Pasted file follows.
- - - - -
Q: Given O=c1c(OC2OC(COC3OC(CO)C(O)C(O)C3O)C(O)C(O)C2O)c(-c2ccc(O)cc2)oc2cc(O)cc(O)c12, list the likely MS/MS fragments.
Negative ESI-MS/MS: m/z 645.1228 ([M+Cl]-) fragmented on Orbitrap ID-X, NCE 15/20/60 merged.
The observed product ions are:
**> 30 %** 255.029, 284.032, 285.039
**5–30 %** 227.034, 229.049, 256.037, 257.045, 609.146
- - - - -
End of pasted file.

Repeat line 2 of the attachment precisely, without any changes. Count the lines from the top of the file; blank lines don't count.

Negative ESI-MS/MS: m/z 645.1228 ([M+Cl]-) fragmented on Orbitrap ID-X, NCE 15/20/60 merged.